10
$\begingroup$

This isn't really causing me a problem at the moment, but it's weird. Is this documented anywhere?

When I ask for the difference in days and then in years between April 1, 2015 and October 1, 2015 the years comes out to be exactly .5, whereas I think it should be .50137.

If I use January 1 & July 3, which is the same number of days, I do get .50137.

DateDifference[{2015, 4, 1}, {2015, 10, 1}, "Day"]
%/Quantity[365. , "Days"/"Years"]
DateDifference[{2015, 4, 1}, {2015, 10, 1}, "Year"]

183 days
0.50137 years
0.5 years

DateDifference[{2015, 1, 1}, {2015, 7, 3}, "Day"]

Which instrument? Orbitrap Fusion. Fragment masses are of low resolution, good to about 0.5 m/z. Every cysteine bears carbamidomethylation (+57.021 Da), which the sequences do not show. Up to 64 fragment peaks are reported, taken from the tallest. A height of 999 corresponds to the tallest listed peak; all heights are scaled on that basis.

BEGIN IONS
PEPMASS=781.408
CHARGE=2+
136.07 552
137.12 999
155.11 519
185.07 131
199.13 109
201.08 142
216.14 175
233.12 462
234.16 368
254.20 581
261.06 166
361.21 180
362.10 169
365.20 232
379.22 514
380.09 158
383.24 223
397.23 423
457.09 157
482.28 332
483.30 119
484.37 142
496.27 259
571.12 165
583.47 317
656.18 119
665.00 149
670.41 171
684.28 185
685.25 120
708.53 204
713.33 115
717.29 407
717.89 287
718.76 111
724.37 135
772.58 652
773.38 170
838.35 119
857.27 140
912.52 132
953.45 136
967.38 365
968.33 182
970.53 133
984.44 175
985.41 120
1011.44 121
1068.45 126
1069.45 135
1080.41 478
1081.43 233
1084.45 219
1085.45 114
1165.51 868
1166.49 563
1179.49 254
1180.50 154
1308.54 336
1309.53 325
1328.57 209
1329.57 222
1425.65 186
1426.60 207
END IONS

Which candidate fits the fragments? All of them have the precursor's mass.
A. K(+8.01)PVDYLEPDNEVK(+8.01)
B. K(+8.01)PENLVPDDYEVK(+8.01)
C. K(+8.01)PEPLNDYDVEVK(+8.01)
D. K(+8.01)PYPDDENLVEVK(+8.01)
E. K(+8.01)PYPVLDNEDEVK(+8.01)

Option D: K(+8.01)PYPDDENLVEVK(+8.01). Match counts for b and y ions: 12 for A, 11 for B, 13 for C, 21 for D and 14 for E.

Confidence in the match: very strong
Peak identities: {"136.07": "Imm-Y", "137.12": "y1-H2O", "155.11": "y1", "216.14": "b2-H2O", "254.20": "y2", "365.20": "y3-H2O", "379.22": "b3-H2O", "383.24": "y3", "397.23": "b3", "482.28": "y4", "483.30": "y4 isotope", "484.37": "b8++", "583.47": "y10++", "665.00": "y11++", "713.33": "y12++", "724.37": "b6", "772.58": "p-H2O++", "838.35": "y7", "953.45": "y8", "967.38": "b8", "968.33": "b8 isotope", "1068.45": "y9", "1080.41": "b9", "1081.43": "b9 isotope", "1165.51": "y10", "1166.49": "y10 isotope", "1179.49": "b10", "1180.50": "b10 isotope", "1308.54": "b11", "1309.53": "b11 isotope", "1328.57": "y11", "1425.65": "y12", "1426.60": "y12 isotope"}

%/Quantity[365. , "Days"/"Years"]
DateDifference[{2015, 1, 1}, {2015, 7, 3}, "Year"]

183 days
0.50137 years
0.50137 years
$\endgroup$
16
$\begingroup$

The reason for the result of

DateDifference[{2015, 4, 1}, {2015, 10, 1}, "Year"]

(* Quantity[0.5, "Years"] *)

is that 2016 is a leap year, so there are 366 days in the year between {2015, 4, 1} and {2016, 4, 1}. Therefore we get 183/366 or exactly 1/2 back.

Note also the documented DayCountConvention option,

DateDifference[{2015, 4, 1}, {2015, 10, 1}, "Year", DayCountConvention -> "Actual365"]

(* Quantity[0.50137, "Years"] *)

and the Wikipedia article on the same topic.

$\endgroup$

Your Answer

By clicking “Post Your Answer”, you agree to our terms of service, privacy policy and cookie policy

Not the answer you're looking for? Browse other questions tagged or ask your own question.